All the white papers and color science texts use pretty much the same format.

    Outline the problem first. Offer a few options as solutions. Finish with the conclusion and recommended remedy.

    The problem outlined - and what Jennifer took out of context (and she's done it more than once) - is the fact that we can't use basic equations to transform CIELAB values to a Munsell notation.

    What Jennifer failed to share is the solution.

    From the same resource cited,, it concludes the same solution as every other white paper and text that discusses transforming spectral data to a Munsell notation:

    "ASTM D1535 includes equations, tables and graphs that may be used to determine the CIE XYZ tristimulus values for any Munsell notation, or to find the Munsell notation, given the XYZ values. For historical reasons, the bases of these relationships were determined for specimens viewed by the CIE 1931 Standard Observer under CIE Illuminant C. The current version of ASTM D1535 includes a method for calculating tristimulus values for other illuminant–observer combinations. Similar calculations can also be performed at a website and by purchased software."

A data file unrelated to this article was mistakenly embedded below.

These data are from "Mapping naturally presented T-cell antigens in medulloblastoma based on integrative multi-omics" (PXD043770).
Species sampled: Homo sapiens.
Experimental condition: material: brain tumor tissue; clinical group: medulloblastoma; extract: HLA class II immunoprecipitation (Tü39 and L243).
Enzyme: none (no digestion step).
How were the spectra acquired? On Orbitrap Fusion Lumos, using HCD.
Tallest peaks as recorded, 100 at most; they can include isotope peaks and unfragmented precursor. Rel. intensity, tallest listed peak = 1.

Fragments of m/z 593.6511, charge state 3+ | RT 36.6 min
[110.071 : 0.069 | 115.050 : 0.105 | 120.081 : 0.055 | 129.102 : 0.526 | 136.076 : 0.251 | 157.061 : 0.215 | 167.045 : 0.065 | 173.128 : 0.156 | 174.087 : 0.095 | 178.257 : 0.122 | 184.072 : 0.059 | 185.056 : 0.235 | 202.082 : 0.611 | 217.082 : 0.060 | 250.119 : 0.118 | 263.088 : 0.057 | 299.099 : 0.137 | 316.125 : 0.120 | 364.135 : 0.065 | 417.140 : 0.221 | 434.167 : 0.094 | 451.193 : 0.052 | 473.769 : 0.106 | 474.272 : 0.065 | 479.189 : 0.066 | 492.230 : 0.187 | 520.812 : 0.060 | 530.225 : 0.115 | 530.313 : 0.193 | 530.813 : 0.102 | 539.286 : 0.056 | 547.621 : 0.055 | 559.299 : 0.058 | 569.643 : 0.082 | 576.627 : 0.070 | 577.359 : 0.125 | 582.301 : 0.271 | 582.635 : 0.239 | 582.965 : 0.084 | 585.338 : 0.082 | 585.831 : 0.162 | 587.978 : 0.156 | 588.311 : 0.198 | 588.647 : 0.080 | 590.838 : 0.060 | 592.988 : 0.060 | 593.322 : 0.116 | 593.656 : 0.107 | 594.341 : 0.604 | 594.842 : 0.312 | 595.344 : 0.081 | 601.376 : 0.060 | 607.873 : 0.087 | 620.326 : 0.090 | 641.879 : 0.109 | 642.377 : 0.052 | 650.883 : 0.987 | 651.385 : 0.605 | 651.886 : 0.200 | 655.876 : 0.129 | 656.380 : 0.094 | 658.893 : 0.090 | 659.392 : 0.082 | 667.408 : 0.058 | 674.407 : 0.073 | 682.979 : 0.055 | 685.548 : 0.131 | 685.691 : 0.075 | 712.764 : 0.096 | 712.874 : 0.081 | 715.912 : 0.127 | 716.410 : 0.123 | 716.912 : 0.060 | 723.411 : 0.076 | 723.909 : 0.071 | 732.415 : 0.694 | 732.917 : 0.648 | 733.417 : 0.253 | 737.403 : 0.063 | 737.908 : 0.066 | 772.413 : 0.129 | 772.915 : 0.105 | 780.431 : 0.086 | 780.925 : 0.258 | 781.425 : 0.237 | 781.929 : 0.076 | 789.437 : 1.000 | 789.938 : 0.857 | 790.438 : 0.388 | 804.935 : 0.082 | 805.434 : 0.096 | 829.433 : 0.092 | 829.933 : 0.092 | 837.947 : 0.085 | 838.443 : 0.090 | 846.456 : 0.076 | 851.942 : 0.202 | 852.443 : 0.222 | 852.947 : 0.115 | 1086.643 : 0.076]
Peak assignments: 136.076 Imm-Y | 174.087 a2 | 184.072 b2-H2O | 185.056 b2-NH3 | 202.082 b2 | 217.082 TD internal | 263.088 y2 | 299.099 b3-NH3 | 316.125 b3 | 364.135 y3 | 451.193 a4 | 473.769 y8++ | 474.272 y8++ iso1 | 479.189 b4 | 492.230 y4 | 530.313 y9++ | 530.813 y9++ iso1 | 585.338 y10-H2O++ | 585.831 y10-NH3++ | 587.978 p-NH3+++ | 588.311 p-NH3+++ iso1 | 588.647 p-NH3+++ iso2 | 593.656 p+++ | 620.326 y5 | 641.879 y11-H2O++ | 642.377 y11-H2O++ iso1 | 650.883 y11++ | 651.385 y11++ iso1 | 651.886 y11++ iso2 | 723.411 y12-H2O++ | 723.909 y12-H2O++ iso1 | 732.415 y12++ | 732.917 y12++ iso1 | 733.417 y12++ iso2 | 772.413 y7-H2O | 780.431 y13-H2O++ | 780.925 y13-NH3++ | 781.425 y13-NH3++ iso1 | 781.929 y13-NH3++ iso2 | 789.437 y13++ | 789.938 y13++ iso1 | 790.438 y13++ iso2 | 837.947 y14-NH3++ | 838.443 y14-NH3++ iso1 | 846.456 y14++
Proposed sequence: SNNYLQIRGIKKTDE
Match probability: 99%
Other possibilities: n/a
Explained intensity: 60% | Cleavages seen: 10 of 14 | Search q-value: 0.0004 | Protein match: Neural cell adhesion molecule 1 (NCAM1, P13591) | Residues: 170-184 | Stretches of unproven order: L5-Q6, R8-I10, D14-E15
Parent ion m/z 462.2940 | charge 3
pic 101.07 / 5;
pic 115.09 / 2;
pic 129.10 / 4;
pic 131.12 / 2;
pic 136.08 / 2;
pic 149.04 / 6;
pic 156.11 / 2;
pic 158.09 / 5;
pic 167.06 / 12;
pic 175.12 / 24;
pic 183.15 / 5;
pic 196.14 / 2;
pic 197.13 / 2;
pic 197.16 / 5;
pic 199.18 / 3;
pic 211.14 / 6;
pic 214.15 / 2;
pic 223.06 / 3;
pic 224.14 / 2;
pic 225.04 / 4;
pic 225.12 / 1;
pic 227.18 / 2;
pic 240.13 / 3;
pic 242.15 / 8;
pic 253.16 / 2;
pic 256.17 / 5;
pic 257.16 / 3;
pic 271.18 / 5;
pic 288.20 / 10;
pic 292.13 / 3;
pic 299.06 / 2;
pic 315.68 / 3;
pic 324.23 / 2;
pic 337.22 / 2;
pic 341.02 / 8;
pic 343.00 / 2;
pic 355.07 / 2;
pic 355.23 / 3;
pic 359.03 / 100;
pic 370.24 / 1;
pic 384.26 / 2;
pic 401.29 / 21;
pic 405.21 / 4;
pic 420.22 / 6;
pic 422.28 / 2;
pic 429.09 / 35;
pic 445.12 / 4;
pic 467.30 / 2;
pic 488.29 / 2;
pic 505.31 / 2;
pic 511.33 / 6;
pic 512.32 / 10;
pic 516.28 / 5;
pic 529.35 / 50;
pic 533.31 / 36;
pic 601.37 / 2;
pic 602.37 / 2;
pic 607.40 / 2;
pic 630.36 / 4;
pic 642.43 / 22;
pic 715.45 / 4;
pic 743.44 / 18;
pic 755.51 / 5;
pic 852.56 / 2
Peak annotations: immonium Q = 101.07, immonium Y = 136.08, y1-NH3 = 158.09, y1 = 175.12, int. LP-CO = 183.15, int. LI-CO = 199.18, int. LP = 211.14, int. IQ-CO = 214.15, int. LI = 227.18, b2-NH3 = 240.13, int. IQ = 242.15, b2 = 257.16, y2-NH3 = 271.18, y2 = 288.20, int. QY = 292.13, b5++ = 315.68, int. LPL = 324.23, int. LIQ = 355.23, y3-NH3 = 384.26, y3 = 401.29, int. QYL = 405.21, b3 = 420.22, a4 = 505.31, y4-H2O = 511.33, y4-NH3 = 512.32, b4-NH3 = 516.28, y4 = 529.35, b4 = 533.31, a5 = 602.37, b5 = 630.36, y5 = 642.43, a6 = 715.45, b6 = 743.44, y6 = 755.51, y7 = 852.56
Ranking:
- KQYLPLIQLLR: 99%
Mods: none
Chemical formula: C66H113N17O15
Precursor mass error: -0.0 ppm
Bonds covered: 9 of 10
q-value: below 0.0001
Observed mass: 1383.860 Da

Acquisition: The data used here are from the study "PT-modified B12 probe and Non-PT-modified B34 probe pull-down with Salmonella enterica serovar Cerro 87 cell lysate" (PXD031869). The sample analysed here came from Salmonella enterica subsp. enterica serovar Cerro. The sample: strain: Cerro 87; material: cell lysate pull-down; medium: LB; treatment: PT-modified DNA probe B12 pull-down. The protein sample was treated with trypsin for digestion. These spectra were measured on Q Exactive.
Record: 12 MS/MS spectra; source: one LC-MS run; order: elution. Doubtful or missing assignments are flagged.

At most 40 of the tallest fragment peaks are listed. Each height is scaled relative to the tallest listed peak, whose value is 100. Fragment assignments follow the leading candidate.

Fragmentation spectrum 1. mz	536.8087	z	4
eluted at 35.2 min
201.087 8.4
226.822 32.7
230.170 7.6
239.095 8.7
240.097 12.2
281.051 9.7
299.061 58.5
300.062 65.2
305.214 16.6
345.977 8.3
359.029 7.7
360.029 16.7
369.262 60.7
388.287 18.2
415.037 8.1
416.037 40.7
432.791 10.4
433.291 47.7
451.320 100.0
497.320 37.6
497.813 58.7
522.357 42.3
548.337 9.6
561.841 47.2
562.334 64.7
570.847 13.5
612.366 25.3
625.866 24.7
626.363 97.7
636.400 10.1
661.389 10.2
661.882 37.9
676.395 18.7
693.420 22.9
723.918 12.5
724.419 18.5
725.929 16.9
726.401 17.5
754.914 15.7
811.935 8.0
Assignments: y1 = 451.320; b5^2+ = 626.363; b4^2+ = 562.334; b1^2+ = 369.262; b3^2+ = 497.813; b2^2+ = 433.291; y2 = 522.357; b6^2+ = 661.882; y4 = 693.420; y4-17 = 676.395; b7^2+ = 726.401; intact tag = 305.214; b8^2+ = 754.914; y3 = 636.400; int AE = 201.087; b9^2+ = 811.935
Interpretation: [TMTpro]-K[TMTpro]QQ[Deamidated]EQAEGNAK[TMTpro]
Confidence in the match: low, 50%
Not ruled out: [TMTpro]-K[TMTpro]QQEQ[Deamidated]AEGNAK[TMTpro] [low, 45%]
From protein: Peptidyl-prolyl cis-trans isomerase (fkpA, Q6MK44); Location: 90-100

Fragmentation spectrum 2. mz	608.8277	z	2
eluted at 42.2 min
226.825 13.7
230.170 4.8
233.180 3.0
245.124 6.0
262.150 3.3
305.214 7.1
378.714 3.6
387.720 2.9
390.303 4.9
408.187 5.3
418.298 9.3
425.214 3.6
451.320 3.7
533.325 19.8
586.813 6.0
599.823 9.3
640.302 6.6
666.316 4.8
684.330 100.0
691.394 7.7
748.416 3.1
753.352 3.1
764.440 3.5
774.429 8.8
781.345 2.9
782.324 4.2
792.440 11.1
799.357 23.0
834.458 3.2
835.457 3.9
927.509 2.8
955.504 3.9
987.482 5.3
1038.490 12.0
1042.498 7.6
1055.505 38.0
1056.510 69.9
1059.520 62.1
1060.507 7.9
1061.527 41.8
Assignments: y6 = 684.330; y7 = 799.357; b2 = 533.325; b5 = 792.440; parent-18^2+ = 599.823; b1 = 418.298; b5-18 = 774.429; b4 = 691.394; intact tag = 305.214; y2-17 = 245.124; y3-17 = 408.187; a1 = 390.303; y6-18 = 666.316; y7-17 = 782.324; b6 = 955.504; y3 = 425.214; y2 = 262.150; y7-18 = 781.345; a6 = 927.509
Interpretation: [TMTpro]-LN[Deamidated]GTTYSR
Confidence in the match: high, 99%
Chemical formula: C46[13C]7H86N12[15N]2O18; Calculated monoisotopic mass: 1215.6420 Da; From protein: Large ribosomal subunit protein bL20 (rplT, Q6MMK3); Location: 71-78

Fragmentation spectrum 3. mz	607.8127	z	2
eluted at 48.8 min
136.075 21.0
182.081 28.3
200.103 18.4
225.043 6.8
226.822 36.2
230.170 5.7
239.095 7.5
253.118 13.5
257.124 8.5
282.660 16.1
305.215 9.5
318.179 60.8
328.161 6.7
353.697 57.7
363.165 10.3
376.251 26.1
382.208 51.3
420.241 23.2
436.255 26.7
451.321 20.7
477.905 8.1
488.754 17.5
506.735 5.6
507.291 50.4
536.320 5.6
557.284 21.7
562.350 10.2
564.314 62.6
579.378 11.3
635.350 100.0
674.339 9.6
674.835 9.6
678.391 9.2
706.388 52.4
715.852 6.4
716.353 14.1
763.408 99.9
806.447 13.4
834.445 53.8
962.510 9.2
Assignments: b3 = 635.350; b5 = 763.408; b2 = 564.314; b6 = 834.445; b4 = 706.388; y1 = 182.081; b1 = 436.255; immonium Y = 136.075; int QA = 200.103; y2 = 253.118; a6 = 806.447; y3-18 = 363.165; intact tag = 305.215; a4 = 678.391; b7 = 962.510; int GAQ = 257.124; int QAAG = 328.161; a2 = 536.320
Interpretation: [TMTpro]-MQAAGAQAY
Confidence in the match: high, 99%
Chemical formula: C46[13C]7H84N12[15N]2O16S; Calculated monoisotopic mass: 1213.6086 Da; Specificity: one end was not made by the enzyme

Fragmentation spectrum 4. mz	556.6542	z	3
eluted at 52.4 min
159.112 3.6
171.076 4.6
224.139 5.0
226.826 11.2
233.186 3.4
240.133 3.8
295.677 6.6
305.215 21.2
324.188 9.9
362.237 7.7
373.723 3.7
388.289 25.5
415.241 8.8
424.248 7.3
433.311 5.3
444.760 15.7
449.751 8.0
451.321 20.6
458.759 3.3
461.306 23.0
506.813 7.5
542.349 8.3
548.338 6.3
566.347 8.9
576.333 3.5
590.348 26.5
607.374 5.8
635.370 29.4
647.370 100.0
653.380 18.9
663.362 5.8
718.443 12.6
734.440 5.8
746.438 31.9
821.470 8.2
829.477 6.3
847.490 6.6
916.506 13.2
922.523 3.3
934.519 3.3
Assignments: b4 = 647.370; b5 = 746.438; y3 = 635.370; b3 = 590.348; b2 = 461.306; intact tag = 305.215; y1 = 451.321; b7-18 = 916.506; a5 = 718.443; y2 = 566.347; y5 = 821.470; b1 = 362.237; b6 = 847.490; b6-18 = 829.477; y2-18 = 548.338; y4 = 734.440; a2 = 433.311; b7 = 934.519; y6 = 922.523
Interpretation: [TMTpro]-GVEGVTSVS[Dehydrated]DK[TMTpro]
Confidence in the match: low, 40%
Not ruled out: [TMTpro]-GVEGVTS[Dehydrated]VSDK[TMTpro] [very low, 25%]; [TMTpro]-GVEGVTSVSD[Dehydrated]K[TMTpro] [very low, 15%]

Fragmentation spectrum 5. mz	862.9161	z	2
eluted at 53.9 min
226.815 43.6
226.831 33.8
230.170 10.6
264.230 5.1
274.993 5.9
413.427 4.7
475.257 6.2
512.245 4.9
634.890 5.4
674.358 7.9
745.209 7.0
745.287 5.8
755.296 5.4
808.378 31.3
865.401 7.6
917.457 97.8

In other words, there is a standard to follow to transform CIELAB/LCh to a Munsell notation and it involves look up tables (LUT) and interpolation.

    And there are software programs that do the transformation for you. I teach you how to use them in my color courses.

  • PRO
    Lori A. Sawaya

    LCh alignment with Munsell.

    There are multiple sources that demonstrate -and apply- the correlation between LCh and Munsell.

    The most noteworthy is this one from Mark Fairchild and Dave Wyble who both work at the Munsell Color Science Laboratory, Rochester Institute of Technology.

    "For reference, on this scale the primary Munsell hues are: 5R, 18°; 5Y, 90°; 5G, 162°; 5B, 234°; 5P, 306°. "

    Source: Prediction of Munsell Appearance Scales Using Various Color-Appearance Models